It’s always a pleasure to welcome back the Trocks to our shores, and indeed the intervening months between booking the tickets and seeing the show are actively spent in happy anticipation. If you don’t already know, every member of this all-male company of amazing dancers takes on a male and female persona appropriate to the Grand Tradition of Classical Ballet. Get to the theatre early so you have some time to read their biographies in the programme because they are wickedly funny. You can never be quite sure who or what you will see until you hear the pre-show announcement explaining the changes to the programme; along with the reassurance that all the ballerinas are in a very good mood for that performance. Will some of one’s old favourite performers still be strutting their stuff? Will there be some new shining stars in the company? Will they do all their old routines? The answers to those questions – certainly as far as the Saturday matinee in Birmingham were concerned – are yes, yes and no.
We’ve seen the Trocks now probably at least ten times, last time a couple of years ago, and on nearly every one of those occasions the first dance has been Act Two of Swan Lake, which is both one of the funniest and most superbly performed pieces you’re ever likely to see on a stage. This time, however, there was no Swan Lake! It is being performed at a couple of the gigs on their tour, but at Birmingham instead our opening act was Les Sylphides.
Les Sylphides combines the beauty of classical ballet with plenty of opportunities for slapstick. It showcases the dancers’ extraordinary talents but remains extremely funny. From the moment Olga Supphozova (one of my old favourites) strides on stage and demands that she takes over from Lariska Dumbchenko (another of my old favourites), who stomps off in a huff, you know they haven’t lost their ability to mock the art form in a most loving way. Miss Supphozova (the excellent Robert Carter) is on top form as she beefs her way through the routine, causing and side-stepping pratfalls and beguilingly drawing the audience along with her with that coquettish smile. She was matched with superb dancing by Marina Plezegetovstageskaya, which is the first time we’ve seen her, and together they were masterfully accompanied by M. Jacques d’Aniels, in a new reincarnation embodied by Lawrence Neuhauser. His vague, mindless expression is a complete hoot. The other dancers were all superb and the physical comedy of the dance was of the highest order – especially hilarious was the delightfully vacuous Miss Ludmila Beaulemova, a new Trock played by Scott Austin.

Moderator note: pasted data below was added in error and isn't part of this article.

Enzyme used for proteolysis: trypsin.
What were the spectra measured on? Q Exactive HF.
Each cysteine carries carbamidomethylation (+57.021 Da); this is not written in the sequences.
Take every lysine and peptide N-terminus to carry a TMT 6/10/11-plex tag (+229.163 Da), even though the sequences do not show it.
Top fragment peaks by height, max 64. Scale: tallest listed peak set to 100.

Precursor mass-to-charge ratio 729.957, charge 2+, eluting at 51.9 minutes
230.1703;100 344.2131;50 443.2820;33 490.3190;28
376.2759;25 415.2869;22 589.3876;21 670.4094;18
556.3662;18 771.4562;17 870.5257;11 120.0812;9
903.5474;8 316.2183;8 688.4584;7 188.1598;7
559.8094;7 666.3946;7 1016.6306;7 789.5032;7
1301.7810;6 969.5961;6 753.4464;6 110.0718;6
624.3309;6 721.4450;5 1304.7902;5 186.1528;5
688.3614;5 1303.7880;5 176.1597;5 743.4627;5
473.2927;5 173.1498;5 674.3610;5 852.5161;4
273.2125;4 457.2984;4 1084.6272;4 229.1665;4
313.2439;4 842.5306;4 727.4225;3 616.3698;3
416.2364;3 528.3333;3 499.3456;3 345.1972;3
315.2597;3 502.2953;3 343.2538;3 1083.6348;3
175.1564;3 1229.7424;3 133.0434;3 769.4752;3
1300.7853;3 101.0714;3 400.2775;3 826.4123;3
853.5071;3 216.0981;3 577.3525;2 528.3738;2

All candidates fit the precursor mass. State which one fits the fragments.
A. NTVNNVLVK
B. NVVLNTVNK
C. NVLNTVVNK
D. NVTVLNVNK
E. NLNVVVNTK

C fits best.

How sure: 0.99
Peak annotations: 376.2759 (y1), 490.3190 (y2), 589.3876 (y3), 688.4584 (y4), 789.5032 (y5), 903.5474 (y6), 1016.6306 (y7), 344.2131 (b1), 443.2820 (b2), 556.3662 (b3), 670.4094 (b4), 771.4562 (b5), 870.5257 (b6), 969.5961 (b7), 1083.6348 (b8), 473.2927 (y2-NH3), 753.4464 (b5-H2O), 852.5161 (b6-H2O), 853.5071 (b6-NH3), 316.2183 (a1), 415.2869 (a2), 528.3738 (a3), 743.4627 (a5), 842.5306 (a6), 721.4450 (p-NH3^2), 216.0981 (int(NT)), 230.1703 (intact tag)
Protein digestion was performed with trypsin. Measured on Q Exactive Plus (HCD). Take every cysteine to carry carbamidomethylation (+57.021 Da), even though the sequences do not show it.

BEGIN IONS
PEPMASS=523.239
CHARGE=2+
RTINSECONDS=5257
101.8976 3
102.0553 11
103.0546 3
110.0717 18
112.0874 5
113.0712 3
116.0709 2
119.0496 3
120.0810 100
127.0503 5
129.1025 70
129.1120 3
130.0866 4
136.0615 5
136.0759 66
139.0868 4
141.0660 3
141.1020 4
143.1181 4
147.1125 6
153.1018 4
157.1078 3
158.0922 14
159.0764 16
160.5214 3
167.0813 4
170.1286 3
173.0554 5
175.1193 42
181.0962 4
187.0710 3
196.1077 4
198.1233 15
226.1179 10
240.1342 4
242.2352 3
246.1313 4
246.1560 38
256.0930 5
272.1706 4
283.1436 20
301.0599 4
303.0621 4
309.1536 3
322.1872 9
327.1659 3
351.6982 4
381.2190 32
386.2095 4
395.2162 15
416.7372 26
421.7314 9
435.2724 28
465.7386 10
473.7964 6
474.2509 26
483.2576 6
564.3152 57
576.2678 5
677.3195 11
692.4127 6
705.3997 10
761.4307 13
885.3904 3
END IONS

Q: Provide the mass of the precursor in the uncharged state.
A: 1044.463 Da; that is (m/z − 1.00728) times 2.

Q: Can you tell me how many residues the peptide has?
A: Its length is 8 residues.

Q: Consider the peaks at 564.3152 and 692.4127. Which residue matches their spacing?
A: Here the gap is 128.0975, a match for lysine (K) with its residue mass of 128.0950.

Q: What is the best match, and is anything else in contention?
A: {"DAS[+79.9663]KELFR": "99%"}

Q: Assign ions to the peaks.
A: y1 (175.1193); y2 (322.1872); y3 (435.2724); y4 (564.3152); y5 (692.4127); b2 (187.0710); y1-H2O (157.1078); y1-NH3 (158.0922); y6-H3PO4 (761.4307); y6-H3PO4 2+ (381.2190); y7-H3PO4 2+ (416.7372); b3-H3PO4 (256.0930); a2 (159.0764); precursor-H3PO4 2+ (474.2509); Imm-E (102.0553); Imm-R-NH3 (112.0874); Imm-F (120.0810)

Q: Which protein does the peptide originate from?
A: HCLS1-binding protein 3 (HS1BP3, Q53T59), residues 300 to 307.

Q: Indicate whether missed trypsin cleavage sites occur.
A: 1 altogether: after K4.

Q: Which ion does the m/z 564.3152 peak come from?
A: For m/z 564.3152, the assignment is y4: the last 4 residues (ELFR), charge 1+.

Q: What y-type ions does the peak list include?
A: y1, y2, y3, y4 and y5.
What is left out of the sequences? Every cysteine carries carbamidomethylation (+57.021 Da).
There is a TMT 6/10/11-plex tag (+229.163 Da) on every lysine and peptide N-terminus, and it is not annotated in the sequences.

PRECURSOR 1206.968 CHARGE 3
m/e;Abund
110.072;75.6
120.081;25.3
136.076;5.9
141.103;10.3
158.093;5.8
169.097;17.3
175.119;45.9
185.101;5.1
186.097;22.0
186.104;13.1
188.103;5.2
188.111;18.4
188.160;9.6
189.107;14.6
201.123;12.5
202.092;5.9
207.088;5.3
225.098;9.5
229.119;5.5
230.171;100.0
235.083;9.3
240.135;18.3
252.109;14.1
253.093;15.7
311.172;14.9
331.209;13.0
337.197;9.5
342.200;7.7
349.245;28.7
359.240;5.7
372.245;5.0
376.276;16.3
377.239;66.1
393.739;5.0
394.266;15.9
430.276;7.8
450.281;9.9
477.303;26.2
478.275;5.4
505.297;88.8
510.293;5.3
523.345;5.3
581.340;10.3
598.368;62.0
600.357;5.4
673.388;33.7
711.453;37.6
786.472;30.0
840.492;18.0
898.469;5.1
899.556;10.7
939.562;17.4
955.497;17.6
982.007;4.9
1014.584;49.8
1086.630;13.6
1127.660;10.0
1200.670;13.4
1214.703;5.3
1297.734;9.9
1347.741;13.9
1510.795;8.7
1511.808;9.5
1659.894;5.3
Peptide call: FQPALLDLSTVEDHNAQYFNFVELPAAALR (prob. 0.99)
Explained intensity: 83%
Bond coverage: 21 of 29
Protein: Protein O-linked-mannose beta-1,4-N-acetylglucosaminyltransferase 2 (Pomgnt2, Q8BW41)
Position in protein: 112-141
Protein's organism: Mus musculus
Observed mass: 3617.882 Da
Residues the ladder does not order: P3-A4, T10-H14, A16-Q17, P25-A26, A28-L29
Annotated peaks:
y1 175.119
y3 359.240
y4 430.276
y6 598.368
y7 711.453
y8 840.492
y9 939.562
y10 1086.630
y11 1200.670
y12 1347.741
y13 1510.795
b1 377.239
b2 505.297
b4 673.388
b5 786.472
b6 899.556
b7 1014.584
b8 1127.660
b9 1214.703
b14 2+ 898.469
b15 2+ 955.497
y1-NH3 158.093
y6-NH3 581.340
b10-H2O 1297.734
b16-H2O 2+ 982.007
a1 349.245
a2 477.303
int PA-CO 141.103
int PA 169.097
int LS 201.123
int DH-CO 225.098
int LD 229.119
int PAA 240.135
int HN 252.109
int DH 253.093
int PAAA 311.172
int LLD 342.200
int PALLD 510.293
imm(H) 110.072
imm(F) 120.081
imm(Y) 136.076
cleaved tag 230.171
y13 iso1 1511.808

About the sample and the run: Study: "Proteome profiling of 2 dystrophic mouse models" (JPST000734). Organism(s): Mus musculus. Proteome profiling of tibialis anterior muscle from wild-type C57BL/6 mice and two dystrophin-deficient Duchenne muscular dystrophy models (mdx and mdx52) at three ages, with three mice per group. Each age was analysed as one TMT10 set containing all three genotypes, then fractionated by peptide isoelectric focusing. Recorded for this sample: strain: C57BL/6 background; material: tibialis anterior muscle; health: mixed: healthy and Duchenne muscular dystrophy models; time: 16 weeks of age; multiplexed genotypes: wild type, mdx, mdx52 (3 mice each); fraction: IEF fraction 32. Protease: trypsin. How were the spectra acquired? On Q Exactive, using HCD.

Our pas de deux for the matinee was danced by Yakatarina Verbosovich and Kravlji Snepek. Miss Verbosovich (the extraordinary Chase Johnsey) was on stunning form, with a performance of grace and precision that Darcey Bussell would have found hard to match. Mr Snepek (new Trock Philip Martin-Neilson, the youngest member of the company) grew into his performance and I am sure he will be a splendid stalwart of the group in the years to come.
This was followed by La Vivandière, pas de six. I was a little disappointed because I also saw that Le Grand Pas De Quatre is being played at some theatres and that is a real favourite – but this was the first time we had seen La Vivandière. There was no need to be disappointed, as it’s beautifully danced and very funny. The hairy-chested Miss Dumbchenko (the brilliant Raffaele Morra) was back on stage and giving it her all. It was also a great opportunity to see some deft and seemingly effortless (I’m sure it isn’t) solo work by Andrei Leftov (the superb Boysie Dakobe).
A major highlight of any Trocks performance is the Dying Swan solo – a five minute comic masterpiece of sheer magic. Joy of joys, it was to be a rare appearance by Miss Ida Nevasayneva, my favourite Trock, the marvellous creation of Paul Ghiselin. From the visual gags of the misplaced spotlight and the loose feathers, to Miss Nevasayneva’s wobbly, bandy legs and pained expressions, it’s five minutes where you can barely see the stage for tears of laughter. To witness Comrade Ida executing the terminal fowl one more time (something I had feared I would never see again) was a genuine thrill.
The final piece was Walpurgis Night, again a new piece for us – Go For Barocco and Raymonda’s Wedding seem to be temporarily retired. Superbly danced and elegantly staged, if I’m honest for me it didn’t have quite enough humour content to make the whole afternoon a balanced programme. It was still very enjoyable though, and the audience loved it. As usual we were treated to a surprise comedy curtain call act, which was very cleverly done and extremely different – but Mrs Chrisparkle and I both agreed we prefer their Lord of the Dance curtain routine.
But this is to take nothing away from the excellence of the performance. The Birmingham Hippodrome is a very big theatre and it was a delight to see it so packed with happy balletomanes and comedy appreciators alike! The Trocks are touring the UK until the end of February and you’ll regret it if you don’t catch them.